Insight 191: Drones and the Decolonization of International Law


Insight 191: Drones and the Decolonization of International Law

09 Oct 2018

In this stand-alone Insight, Markus Gunneflo highlights how, over the course of the last thirty years, questions of sovereignty and territorial integrity have been subordinated to considerations of the rights of the individual affected. Though reasons such as the end of the Cold War, and the unipolarity it created may in part account for this development, the influence of colonialist inclinations of traditionally stronger, more established states on international law could possibly have driven the shift as well. 



By Markus Gunneflo

Drone strikes and targeted killing operations more generally is the most ubiquitous aspect of 21st Century Western counterinsurgency and counterterrorism policy, affecting countries in the Middle East and other parts of the decolonized world.

Debates around such conduct often pivots on questions of legality. In the talk I gave at the Middle East Institute in April this year, I provided a longer than usual historical perspective on such debates. The aim was to highlight the deficiencies, or, better, dangers of the current debate, by comparing it with the international law discussions around such conduct from another era.

Two cases were placed next to one another: the Security Council resolution adopted following the killing of Khalil-al-Wazir in Tunisia in 1988, condemning the Israeli conduct as an “act of aggression”; the other, a 2014 panel discussion on drone warfare in the Human Rights Council where a number of key actors and states demanded that drone warfare is brought into conformity with human rights and humanitarian law (IHL) so that it can be subject to greater transparency and legal accountability.

While both cases represent the application of international law to counter-terrorism policy, the claim is that the change of fora and substantive law relied on makes all the difference. Whereas the first incident represents a reaffirmation of the sovereignty of post-colonial states through a norm prohibiting intervention, the other is part of a restructuring of legitimate forms of warfare that may lead to the undermining of post-colonial statehood in international law.



On 15 April 1988 PLO official and co-founder of Fatah Khalil al-Wazir was assassinated in his exile in Tunis, Tunisia. An Israeli commando team entered his residence, killed a Tunisian employed as a gardener as well as two Palestinian guards, only to then assassinate al-Wazir in the presence of his wife and daughter. At the time of his death, Khalil al-Wazir had been on an Israeli death list for more than 20 years.[1]

Tunisia brought the Israeli raid to the attention of the Security Council, eventually leading to the adoption of a strong-worded resolution[2] in which the Council:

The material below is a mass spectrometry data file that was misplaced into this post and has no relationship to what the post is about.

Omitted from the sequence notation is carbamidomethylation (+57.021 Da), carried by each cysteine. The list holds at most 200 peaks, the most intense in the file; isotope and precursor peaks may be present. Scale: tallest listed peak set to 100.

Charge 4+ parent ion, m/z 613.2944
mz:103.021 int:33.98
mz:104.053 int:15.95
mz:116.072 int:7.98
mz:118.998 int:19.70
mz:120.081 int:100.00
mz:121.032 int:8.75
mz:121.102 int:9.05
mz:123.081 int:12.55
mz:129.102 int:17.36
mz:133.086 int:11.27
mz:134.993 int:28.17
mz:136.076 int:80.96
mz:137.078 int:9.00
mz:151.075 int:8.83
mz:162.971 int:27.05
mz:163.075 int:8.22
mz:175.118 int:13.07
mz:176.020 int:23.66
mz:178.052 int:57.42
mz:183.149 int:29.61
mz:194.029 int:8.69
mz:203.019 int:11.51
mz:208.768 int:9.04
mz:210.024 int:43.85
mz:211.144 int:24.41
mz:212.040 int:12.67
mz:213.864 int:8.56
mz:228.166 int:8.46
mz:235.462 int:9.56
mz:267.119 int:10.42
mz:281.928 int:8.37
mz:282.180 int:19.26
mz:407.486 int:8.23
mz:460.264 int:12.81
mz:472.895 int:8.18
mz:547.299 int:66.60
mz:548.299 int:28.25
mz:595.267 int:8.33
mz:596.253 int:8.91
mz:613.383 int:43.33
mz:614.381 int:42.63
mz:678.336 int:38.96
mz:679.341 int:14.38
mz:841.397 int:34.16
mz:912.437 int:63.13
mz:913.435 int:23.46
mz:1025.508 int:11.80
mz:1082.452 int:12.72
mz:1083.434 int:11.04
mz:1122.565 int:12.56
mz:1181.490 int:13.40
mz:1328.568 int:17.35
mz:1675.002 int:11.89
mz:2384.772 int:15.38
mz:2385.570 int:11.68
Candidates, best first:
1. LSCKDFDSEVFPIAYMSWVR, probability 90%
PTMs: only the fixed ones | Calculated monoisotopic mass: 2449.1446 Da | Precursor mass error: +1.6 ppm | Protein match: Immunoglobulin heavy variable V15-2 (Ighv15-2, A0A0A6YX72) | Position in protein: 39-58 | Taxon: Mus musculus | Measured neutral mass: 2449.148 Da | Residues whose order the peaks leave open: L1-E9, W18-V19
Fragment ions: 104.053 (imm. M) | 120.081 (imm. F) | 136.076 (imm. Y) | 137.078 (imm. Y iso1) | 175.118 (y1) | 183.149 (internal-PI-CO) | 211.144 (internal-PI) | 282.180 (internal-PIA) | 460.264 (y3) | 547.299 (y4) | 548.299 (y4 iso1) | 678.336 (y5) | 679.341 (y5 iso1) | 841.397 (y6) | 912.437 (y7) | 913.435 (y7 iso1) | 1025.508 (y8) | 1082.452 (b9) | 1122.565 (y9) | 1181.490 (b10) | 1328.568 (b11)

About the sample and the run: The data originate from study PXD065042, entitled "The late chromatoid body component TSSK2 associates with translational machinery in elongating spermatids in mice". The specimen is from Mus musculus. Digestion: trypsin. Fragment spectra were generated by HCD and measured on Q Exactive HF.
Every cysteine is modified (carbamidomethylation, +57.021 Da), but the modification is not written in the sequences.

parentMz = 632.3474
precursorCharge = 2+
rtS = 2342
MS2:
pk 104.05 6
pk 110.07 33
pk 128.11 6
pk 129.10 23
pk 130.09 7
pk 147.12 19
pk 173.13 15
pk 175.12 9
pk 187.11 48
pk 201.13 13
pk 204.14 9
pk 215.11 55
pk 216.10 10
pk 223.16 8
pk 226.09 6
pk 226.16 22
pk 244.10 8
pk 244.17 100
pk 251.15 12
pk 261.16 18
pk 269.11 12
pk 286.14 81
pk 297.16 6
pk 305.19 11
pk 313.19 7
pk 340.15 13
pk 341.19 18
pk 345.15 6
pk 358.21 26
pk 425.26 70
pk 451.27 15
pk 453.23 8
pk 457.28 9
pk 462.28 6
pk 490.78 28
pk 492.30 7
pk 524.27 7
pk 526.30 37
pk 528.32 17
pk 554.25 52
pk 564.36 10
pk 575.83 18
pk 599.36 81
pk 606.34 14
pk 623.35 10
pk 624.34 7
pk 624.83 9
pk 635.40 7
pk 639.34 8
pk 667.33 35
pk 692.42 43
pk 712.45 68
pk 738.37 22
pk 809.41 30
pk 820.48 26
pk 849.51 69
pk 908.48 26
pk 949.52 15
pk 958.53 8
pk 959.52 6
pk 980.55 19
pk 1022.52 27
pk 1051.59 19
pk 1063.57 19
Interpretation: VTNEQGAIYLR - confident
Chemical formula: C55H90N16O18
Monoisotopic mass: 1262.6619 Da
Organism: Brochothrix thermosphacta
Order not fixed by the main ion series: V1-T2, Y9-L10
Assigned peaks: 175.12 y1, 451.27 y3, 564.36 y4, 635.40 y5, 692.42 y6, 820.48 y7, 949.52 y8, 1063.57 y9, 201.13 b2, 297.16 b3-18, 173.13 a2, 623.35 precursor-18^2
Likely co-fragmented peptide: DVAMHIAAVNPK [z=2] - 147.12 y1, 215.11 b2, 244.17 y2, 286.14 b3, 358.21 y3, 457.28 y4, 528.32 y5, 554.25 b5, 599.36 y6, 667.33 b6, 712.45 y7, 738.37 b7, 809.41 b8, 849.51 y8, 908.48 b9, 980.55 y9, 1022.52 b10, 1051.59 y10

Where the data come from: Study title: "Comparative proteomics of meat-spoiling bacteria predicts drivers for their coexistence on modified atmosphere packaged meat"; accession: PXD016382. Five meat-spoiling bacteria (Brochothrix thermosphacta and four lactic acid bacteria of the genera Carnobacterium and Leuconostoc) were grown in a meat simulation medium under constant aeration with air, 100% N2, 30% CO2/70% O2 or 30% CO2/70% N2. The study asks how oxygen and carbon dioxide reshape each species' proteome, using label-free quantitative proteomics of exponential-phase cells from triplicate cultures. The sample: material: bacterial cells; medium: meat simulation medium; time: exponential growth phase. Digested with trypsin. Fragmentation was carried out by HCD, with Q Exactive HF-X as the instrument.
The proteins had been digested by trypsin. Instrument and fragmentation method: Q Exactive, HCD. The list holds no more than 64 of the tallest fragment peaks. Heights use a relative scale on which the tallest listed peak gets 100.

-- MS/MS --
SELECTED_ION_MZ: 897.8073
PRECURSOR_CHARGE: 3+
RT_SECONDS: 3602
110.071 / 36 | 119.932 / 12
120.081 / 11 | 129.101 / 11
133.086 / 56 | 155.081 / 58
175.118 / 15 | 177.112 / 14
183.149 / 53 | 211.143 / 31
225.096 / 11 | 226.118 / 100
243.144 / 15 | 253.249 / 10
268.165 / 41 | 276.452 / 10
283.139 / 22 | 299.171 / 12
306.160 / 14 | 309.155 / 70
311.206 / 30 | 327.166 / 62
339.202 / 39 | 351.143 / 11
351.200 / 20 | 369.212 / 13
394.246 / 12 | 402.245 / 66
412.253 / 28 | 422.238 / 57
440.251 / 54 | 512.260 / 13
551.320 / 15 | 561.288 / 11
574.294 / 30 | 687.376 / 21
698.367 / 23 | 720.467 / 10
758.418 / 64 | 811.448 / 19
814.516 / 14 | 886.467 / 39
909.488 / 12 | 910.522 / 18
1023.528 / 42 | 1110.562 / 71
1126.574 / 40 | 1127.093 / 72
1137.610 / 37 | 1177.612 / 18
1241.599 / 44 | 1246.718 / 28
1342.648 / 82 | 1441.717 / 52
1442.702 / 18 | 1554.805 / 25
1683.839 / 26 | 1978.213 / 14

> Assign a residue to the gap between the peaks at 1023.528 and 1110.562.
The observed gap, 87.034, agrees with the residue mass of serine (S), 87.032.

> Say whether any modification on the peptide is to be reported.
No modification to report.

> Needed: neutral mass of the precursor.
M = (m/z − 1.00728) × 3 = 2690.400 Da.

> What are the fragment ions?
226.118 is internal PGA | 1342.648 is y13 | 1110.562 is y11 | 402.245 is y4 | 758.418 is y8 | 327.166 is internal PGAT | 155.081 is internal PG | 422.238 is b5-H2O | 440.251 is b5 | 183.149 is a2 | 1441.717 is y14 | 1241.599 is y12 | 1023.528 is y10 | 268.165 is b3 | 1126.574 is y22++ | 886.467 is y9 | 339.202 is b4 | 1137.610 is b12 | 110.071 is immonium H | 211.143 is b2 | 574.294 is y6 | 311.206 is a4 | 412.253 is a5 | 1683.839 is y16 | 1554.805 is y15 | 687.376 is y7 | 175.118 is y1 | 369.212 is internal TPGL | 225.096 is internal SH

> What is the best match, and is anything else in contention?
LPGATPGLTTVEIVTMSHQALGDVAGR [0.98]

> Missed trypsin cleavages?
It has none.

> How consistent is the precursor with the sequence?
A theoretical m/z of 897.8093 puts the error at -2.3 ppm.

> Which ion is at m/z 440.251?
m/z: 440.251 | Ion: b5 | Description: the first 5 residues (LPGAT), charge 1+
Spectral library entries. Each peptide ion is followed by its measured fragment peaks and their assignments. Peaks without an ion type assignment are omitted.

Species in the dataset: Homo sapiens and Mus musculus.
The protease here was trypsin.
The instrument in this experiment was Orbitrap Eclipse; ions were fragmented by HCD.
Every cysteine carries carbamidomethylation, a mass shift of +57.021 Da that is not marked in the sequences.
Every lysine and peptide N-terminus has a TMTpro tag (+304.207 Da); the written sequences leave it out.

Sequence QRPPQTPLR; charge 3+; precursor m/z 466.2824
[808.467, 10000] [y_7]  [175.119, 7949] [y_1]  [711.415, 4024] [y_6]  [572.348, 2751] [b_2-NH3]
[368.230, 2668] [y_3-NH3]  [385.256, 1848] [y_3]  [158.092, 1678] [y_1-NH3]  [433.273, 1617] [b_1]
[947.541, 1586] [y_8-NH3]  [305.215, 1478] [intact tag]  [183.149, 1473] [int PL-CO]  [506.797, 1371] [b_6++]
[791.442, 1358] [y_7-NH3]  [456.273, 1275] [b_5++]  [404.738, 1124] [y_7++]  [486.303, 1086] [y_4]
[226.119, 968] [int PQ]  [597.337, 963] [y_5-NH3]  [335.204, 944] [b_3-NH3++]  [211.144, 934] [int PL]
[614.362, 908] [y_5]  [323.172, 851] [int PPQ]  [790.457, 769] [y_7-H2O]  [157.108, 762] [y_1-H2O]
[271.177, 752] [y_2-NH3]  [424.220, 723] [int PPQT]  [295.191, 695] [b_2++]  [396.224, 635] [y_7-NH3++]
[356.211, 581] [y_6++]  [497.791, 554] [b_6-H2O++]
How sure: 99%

Recalls article 2(4) of the UN Charter, and the obligation to refrain in international relations from the threat or use of force against territory integrity and political independence of any state.

Is gravely concerned by the act of aggression which constitutes a serious and renewed threat to the peace, security and stability in the Mediterranean region.

Condemns vigorously the act of aggression … against the sovereignty territorial integrity of Tunisia in flagrant violation of the Charter of the United Nations, international law and norms of conduct.

Urges Member States of the United Nations to take measures to prevent such acts against the sovereignty and territorial integrity of all States.

While offering no enforcement measures, the condemnation itself was a remarkable success. A closer look at the actors behind the resolution and their reasoning in the Security Council helps us understand what made it possible. In addition to five non-Western members sitting as members of the Council at the time, the meetings in which the resolution was discussed were attended and heard statements of support from the PLO (by request of Algeria) the Permanent Observer of the League of Arab States, a number of Middle Eastern states such as Jordan, Egypt and Syria and, most importantly, a large contingent of Non-aligned states of the Global South.[3]

The statements attest to the resolution’s emphasis on non-use of force. The representative of Somalia stated that the Israeli conduct, if allowed, reduced this basic norm to a farce. A number of diplomats also referred to the Israeli conduct as an affront to “civilized” patterns of coexistence between states. In addition to “aggression”, which, as already noted, can be found in the resolution itself, “state terrorism” is used to refer to the Israeli conduct.[4]

What is more, from the discussions in the Council it is also clear that the killing of al-Wazir is considered to be a political aggression and only secondarily a concern related to his or any of the other affected individuals’ rights. In fact, the representative of Gabon is the only diplomat specifically addressing the assassination of al-Wazir, as a separate question from the violation of Tunisian sovereignty. But he did so only to mark the difference between legitimate killing on the battlefield and to “murder an enemy for the purposes of defense and security”, as had been the case here.[5]